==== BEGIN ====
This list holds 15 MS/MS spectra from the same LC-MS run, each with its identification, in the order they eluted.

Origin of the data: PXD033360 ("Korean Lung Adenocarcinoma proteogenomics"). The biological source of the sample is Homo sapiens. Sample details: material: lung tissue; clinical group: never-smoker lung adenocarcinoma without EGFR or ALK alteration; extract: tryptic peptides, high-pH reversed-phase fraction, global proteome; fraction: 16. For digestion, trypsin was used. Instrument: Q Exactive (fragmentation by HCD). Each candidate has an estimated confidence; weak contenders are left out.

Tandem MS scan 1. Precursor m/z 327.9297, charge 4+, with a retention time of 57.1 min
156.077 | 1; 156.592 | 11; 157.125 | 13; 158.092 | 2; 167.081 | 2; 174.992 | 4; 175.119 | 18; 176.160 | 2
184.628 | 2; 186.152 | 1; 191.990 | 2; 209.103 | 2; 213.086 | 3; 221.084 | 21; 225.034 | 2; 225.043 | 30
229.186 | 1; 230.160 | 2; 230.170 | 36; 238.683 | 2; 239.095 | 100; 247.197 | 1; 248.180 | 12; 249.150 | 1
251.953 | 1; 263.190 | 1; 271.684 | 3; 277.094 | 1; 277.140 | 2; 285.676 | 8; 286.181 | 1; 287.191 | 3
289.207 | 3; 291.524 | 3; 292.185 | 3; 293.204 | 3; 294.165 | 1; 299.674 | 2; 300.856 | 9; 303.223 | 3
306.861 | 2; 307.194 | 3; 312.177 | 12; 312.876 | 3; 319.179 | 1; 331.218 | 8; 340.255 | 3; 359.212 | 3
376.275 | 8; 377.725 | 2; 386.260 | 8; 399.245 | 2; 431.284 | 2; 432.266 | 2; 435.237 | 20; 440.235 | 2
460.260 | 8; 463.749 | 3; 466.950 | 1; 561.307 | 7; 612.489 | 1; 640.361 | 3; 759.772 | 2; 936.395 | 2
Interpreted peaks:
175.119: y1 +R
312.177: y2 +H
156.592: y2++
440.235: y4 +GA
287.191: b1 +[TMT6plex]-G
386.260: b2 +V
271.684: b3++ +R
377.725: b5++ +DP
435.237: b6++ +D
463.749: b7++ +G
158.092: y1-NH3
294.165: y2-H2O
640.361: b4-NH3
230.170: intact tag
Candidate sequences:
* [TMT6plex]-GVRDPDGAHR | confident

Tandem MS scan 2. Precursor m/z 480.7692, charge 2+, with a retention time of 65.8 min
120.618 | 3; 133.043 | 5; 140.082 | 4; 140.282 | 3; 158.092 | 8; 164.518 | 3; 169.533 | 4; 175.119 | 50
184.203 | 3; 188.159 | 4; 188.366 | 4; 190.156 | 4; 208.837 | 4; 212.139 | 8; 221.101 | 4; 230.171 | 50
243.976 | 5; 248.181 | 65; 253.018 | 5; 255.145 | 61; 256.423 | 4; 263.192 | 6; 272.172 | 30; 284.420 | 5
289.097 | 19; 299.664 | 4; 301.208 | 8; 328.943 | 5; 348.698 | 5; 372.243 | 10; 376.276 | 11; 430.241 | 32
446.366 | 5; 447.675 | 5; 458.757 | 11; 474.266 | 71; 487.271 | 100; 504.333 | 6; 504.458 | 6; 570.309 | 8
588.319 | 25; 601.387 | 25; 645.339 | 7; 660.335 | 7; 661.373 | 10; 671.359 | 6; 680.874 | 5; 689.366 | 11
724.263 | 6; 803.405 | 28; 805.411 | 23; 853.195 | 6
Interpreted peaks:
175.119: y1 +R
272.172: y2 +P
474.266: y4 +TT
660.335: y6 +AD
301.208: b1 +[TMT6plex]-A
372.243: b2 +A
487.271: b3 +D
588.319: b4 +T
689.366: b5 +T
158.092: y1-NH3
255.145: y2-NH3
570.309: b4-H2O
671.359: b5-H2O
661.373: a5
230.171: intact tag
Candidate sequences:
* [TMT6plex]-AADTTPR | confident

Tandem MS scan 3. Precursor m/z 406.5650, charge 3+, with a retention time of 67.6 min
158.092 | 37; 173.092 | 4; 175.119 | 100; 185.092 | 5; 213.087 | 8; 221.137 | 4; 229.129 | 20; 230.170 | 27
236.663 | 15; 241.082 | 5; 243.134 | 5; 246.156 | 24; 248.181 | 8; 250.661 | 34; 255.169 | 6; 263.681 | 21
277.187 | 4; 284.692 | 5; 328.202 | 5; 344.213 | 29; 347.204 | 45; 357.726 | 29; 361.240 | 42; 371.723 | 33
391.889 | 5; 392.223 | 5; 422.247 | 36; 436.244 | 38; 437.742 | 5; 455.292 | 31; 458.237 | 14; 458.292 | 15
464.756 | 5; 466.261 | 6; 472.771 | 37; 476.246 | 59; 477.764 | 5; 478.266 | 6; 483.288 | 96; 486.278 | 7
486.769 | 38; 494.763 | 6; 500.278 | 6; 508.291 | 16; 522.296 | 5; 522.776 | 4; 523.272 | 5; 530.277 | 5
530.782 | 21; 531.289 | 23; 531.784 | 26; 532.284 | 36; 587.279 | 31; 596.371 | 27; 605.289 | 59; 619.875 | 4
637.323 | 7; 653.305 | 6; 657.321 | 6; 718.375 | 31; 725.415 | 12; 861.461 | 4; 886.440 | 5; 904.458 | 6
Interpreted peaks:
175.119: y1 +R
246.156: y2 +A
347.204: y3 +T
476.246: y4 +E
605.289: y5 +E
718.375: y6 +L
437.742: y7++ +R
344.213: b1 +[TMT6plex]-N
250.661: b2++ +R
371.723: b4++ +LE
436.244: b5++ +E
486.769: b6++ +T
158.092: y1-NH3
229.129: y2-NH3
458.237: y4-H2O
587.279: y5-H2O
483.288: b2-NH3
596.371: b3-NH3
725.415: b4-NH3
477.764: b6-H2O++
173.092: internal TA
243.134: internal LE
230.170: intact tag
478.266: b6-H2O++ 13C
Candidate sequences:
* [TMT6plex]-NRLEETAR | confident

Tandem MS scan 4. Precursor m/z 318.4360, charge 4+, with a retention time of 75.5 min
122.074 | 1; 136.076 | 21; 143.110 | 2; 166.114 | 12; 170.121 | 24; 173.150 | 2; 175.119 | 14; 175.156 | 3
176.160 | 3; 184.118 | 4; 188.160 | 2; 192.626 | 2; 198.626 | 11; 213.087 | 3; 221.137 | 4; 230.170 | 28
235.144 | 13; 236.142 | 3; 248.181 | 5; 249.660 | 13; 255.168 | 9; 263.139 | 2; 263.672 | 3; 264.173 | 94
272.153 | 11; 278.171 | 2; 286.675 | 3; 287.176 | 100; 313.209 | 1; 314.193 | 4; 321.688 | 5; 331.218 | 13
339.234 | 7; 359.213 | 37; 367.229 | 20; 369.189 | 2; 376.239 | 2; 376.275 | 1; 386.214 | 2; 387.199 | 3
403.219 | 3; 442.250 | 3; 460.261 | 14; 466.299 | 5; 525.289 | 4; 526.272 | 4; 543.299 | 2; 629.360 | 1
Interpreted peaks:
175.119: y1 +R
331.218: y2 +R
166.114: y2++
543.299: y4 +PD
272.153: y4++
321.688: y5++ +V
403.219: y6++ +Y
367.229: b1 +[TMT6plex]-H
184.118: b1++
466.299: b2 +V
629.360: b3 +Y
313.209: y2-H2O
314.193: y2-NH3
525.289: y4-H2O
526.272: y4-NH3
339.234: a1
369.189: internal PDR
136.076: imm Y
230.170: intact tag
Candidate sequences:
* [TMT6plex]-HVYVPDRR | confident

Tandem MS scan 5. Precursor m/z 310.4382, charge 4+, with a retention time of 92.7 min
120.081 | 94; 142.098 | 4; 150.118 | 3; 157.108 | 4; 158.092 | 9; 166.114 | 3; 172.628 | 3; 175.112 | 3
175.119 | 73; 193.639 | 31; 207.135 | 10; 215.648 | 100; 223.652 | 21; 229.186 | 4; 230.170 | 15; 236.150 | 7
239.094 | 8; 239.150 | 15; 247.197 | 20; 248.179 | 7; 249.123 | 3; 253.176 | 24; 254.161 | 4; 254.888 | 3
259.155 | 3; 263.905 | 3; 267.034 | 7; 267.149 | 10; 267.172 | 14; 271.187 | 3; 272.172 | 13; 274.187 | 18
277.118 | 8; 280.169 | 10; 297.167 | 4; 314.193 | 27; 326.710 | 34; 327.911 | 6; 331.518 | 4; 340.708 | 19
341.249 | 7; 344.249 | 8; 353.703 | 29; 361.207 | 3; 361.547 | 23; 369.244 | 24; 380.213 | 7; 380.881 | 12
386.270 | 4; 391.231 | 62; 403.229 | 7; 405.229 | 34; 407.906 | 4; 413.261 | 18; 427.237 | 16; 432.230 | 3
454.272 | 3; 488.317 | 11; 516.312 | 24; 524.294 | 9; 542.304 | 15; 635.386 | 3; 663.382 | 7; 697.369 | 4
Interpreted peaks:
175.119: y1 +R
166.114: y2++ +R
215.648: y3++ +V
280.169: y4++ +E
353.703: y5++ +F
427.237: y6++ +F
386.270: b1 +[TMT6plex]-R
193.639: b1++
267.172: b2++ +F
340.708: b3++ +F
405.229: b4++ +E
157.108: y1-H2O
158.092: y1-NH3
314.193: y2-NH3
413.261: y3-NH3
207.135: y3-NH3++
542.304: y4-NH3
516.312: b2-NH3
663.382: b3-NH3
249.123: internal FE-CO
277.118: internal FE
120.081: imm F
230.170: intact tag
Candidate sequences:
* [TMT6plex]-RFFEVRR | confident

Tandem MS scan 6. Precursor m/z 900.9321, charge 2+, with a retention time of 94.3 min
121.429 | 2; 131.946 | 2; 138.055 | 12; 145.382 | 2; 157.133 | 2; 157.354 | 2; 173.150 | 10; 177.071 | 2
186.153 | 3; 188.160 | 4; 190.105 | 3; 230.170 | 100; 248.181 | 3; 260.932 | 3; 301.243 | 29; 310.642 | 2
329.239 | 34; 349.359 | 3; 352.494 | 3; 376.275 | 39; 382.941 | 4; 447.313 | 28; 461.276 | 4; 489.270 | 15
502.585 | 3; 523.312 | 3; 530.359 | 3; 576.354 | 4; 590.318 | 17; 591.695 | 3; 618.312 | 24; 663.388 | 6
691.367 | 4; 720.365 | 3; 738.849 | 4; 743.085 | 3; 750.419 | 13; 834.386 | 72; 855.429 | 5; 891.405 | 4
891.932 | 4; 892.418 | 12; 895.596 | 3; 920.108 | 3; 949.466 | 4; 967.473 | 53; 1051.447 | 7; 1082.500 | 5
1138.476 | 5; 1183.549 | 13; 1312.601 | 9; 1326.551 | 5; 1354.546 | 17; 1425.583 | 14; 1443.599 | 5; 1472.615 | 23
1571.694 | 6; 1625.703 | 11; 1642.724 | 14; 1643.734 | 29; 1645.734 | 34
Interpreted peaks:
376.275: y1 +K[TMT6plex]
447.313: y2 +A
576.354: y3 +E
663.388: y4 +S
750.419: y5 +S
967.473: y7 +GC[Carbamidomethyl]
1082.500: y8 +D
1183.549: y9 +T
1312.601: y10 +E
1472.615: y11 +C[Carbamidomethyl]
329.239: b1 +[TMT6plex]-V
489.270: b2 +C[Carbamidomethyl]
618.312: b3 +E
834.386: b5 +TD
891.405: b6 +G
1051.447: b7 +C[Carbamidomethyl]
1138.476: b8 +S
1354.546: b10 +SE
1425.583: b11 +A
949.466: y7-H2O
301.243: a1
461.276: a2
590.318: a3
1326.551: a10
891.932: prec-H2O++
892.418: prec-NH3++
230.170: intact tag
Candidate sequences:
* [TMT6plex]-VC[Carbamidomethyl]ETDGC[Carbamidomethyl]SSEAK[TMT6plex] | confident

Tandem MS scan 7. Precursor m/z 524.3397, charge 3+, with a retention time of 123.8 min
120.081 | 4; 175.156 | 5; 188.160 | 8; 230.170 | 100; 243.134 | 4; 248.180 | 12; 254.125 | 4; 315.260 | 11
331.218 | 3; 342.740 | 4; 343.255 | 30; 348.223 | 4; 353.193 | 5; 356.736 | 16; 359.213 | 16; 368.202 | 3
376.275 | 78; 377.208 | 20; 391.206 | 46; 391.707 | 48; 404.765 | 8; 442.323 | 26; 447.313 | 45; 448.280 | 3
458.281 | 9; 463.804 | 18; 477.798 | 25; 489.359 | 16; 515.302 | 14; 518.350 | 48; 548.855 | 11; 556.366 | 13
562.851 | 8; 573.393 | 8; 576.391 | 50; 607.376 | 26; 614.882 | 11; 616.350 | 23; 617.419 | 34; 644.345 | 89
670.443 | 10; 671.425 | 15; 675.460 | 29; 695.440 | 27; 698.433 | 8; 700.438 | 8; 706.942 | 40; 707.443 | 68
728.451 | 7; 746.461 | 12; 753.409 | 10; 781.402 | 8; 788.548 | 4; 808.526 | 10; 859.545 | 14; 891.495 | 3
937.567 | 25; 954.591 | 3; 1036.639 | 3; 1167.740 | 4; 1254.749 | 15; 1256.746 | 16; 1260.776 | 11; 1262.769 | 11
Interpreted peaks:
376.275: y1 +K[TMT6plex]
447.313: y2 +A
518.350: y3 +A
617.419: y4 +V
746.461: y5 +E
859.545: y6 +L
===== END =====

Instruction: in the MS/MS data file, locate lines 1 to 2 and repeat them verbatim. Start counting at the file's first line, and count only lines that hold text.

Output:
This list holds 15 MS/MS spectra from the same LC-MS run, each with its identification, in the order they eluted.

Origin of the data: PXD033360 ("Korean Lung Adenocarcinoma proteogenomics"). The biological source of the sample is Homo sapiens. Sample details: material: lung tissue; clinical group: never-smoker lung adenocarcinoma without EGFR or ALK alteration; extract: tryptic peptides, high-pH reversed-phase fraction, global proteome; fraction: 16. For digestion, trypsin was used. Instrument: Q Exactive (fragmentation by HCD). Each candidate has an estimated confidence; weak contenders are left out.